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Micro Focus (U.S.), Inc. v. Express Scripts, Inc.

United States District Court, D. Maryland

February 12, 2019

MICRO FOCUS (U.S.), INC., Plaintiff,
v.
EXPRESS SCRIPTS, INC., Defendant.

          MEMORANDUM OPINION

          PAULA XINIS, UNITED STATES DISTRICT JUDGE

         Pending before the Court in this contract action are cross-motions for summary judgment. ECF Nos. 174, 186. The parties appeared before the Court for a hearing on February 5, 2019. Based upon the parties' briefs, arguments, and the record evidence, the Court grants in part and denies in part both motions.

         I. Background

         This case stems from a software use dispute. Plaintiff Micro Focus (“Micro”) owns and licenses “terminal emulation” software, which permits users to access host systems from personal computing devices. ECF No. 174-1 at 5 (Ford Dep.). Micro licensed two terminal emulation products, Rumba and OnWeb Web-to-Host (collectively, “Rumba software”), [1] to Defendant Express Scripts (“Express”). Micro provides software to customers under a perpetual license, subject to agreed-upon terms. ECF No. 186-4 at 6-7 (Ford Dep.). Micro also offers technical support for a separate fee, generally paid each year as an annual maintenance renewal. Id.

         Express, a pharmacy benefits manager, licenses Rumba software that it uses to connect to the mainframe where it stores patient information, prescription history, and other data. ECF No. 174-2 at 6-10 (Mudhenk Dep.). Rumba offers a functionality “[s]imilar to a web browser, ” ECF No. 174-3 at 7 (Said Depo), in which an Express employee clicks a Rumba icon on his or her personal device to connect to the mainframe. ECF No. 174-2 at 11 (Mudhenk Dep.). The employee is then presented with a logon screen to access the data stored on the mainframe. ECF No. 174-3 at 10 (Said Dep.).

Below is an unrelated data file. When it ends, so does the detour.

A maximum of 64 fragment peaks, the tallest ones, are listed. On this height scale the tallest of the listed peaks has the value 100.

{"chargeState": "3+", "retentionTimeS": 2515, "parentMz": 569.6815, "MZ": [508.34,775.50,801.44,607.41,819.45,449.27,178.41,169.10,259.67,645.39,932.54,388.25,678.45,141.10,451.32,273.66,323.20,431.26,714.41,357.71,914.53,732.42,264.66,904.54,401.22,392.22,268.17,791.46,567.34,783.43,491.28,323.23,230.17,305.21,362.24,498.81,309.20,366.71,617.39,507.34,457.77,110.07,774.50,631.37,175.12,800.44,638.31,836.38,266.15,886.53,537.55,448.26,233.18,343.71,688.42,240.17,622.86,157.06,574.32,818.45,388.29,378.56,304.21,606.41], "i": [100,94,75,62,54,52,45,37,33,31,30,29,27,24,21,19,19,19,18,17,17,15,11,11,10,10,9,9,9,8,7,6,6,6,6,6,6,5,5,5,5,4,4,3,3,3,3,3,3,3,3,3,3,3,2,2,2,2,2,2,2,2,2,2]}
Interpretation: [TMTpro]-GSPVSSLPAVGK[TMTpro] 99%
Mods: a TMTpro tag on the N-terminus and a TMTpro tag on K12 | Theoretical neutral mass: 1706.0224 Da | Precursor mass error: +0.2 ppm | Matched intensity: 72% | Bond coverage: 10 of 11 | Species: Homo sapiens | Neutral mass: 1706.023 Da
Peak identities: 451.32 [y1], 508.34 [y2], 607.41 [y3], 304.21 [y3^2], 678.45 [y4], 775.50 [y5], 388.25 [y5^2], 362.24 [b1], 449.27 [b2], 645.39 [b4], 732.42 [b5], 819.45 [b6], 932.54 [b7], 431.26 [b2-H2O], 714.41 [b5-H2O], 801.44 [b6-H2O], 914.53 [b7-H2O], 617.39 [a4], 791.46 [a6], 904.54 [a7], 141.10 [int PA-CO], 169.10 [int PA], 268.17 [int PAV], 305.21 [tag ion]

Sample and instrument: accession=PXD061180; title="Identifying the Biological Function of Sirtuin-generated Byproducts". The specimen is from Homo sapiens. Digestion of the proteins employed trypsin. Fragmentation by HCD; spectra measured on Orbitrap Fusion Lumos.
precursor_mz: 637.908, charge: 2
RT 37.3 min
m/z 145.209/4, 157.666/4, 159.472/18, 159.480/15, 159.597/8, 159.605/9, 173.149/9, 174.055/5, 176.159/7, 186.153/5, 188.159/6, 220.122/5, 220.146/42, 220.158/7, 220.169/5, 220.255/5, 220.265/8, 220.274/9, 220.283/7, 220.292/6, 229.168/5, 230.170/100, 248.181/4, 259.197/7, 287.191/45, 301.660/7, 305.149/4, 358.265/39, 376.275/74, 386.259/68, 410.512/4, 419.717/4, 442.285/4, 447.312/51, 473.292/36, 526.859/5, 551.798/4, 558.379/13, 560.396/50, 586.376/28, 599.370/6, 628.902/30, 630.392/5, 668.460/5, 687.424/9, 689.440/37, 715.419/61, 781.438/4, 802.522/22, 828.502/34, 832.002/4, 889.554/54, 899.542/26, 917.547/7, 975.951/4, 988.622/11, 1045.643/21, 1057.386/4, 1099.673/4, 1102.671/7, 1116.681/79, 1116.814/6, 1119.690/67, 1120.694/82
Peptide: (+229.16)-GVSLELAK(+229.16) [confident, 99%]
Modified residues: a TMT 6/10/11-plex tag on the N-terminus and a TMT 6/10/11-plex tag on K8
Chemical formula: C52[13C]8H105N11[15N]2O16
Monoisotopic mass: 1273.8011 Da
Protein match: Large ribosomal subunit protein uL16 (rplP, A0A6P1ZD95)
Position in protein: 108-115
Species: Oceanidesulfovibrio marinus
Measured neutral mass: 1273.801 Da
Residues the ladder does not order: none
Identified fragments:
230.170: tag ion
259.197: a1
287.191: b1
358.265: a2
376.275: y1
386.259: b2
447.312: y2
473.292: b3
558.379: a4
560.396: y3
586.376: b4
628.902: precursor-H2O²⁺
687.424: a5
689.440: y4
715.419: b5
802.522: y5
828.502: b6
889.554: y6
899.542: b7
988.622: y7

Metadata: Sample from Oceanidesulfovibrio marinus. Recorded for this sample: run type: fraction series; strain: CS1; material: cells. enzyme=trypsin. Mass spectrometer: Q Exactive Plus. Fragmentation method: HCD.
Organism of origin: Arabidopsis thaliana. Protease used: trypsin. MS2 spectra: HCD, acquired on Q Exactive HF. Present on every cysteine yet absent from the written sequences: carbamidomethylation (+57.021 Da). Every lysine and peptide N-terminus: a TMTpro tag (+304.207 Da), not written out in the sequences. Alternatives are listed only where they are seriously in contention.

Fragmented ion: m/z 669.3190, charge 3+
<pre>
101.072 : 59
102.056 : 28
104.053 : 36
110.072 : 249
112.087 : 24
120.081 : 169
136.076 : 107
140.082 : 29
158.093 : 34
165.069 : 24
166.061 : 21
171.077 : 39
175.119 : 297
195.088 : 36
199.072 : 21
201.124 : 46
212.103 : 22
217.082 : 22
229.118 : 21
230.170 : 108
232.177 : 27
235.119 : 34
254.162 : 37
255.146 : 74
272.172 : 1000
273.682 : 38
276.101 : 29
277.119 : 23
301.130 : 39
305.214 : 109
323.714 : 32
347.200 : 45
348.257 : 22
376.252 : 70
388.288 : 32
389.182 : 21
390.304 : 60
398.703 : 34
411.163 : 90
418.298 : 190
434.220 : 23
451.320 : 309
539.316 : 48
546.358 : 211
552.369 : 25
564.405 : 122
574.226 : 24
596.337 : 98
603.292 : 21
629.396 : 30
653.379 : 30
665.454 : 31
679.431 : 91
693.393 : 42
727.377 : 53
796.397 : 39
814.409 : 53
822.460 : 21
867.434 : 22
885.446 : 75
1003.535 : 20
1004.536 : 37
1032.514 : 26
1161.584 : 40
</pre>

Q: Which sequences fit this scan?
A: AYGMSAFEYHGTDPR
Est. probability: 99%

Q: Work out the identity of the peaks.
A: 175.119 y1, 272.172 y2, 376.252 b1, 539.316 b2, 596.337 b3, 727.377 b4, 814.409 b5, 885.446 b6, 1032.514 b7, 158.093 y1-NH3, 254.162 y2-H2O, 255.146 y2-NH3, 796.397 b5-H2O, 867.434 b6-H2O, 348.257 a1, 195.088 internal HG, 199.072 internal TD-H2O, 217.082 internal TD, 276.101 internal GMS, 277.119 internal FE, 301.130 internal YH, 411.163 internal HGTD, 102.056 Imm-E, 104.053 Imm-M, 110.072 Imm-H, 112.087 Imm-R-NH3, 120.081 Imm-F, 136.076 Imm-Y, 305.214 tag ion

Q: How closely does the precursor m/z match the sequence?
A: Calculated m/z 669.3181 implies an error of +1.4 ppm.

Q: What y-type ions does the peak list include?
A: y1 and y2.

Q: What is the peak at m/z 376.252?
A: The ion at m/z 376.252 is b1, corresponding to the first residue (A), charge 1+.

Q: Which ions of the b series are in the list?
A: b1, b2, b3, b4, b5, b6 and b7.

To log on and interact with the mainframe, an Express employee also needs valid security credentials. Id. Because of the legally protected patient data stored on the mainframe, Express uses a security package called Resource Access Control Facility (“RACF”) to control access to the mainframe. ECF No. 186-2 at 4 (Mudhenk Dep.). Only a subset of Express employees are granted RACF usernames and passwords to access the mainframe. ECF No. 186-3 at 7 (Said Dep.) Without RACF credentials, an Express employee can launch Rumba software but cannot access mainframe data. ECF No. 174-3 at 11 (Said Dep.).[2]

         Since at least 2001, Express has used some version of Rumba software that it had first purchased from Micro's predecessor, NetManage. ECF No. 186-1 at 11 (Miller Dep.). Initially, Express used Rumba software only on individual desktop computers, or “thick client hardware, ” where the software is installed and used on the desktop itself. Id. at 4. In 2006, Express began transitioning to a “terminal server environment, ” in which “thick client” desktops were replaced with “thin client” hardware where the desktop is a “dumb device” connected via Express' network to a terminal server. Id. at 4, 14-15. With “thin clients” Rumba is installed on the server itself, and all processing takes place on the terminal server to which the desktop connects. Id. at 4-5. Express uses Citrix and Windows Terminal Services (collectively, “Citrix”)[3] as terminal servers which provide “a way to access applications remotely without having the software on the PC.” ECF No. 186-4 at 8 (Ford Dep.). Accordingly, Express began purchasing Rumba software for both thick and thin client deployments. ECF No. 186-6 at 15 (Miller Dep.). At the time of the dispute forming the basis of this case, Express owned perpetual licenses for up to 955 concurrent users of Rumba software, and 8, 975 perpetual non-concurrent use licenses. ECF Nos. 186-8 at 3, 186-10 at 2-3. A concurrent license permitted Express to install Rumba on a server for access by a designated number of users at any given time.